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Hang In There, Sir

The opinions expressed by columnists are their own and do not necessarily represent the views of

"I apologize for my laryngitis today. The good news is it's going to be a short speech."

— A hoarse Vice President Dick Cheney, addressing students and faculty of Virginia Military Institute over the weekend. During the 42-minute flight to the campus, Mr. Cheney's White House physician, Dr. Lewis A. Hoffman, was seen opening several cases of medical supplies.



It could not be confirmed whether Vice President Dick Cheney couldn't help but chuckle when, at the campus entrance to the Virginia Military Institute, a lone man welcomed him with the politely worded sign: "Cheney and USA deserve a fair trial."


He was one of the infamous "Filthy 13" of World War II whose wartime experiences and heroics influenced the popular film "The Dirty Dozen," but just days before he was to be feted at the American Veterans Center's 11th annual conference in Washington Miguel "Mike" Marquez died at the Beaumont Army Medical Center in Texas.

Shortly before his death two weeks ago, his obituary in the El Paso Times says, Mr. Marquez "told his family he thought it was ironic the American Veterans Center wanted to honor him because he never saluted Army officers during his time in the service."

Four of his fellow Filthy 13 — the 506th Parachute Infantry Regiment of the 101st Airborne Division, who despised washing, shaving and cleaning their uniforms — were on hand for this past weekend's conference, along with dozens of other military honorees who have fought in U.S. wars, including Iraq and Afghanistan.

"We just didn't do everything we were supposed to do," Jake "McNasty" McNiece, commander of the real life "Dirty Dozen," told the Washington audience. "We were just always in trouble."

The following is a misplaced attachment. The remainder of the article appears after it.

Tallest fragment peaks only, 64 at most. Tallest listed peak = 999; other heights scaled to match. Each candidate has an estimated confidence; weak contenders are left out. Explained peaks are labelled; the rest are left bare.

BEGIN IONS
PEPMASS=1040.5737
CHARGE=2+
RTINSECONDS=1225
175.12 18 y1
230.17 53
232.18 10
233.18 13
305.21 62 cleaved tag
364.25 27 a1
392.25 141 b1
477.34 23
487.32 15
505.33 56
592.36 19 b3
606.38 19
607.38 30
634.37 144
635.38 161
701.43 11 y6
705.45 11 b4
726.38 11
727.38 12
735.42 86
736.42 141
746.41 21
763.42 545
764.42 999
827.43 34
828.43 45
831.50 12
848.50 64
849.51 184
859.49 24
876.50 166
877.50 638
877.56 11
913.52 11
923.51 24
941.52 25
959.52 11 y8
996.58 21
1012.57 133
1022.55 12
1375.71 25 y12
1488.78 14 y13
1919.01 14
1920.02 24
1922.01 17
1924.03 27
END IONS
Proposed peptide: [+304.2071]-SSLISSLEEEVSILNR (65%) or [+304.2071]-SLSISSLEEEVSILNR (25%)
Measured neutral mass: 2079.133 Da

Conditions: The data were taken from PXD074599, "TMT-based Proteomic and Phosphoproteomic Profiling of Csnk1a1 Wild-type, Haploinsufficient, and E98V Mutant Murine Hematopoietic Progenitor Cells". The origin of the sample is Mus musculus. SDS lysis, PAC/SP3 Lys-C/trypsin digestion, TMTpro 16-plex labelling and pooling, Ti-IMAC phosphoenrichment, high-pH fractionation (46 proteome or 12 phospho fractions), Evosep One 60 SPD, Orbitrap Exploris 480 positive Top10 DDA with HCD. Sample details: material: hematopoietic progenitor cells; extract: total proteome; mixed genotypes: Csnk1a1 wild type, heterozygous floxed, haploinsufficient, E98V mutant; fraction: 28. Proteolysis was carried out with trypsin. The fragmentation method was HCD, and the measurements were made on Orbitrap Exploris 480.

The Oklahoma native had conference attendees, many of them military officers, shaking their heads in disbelief when he recalled being at boot camp and coming to the aid of a fellow GI being "hassled" by a pair of military police officers. Mr. McNiece said he grabbed the MPs' nightsticks, beat them "to a pulp," then unholstered their .45 pistols and shot out every streetlight.

Next to explain how he had become one of the Filthy 13 (on D-Day, the unit wore war paint and shaved their heads into mohawks), Robert "Bob" Cone told the audience that the Army had made him a medic, and at the midway point of one grueling 20-mile hike somebody from the front of the line was yelling, "Medic, medic."

One of the soldiers, he recalled, had taken ill and was in need of medical assistance. However, an equally exhausted Mr. Cone refused to rush forward, reminding his superior officers that he had walked just as far as the ailing soldier.

"Let him come back to me," he told them.

Among the dozens of speakers at the three-day conference were veterans of Jimmy Doolittle's "Doolittle Raiders;" Brig. Gen. R. Steve Ritchie, considered "The Last Ace" pilot who flew over Vietnam; Lt. Gen. Hal Moore and United Press International correspondent Joseph Galloway, co-authors of "We Are Soldiers Still"; and Maj. Nicole Malachowski, an Iraq veteran and the first female pilot selected to fly with the Air Force Thunderbirds (she's currently a White House Fellow assigned to Barack Obama's transition team).


Also on hand were the legendary Tuskegee Airmen; military disc jockey Adrian Cronauer, who co-authored the original story for the movie "Good Morning, Vietnam"; and a half-dozen Major League Baseball players — Joe Anders, Lou Brissie, Jerry Coleman, Bob Feller, Monte Irvin and Ralph Kiner — who put their careers on hold to serve in World War II.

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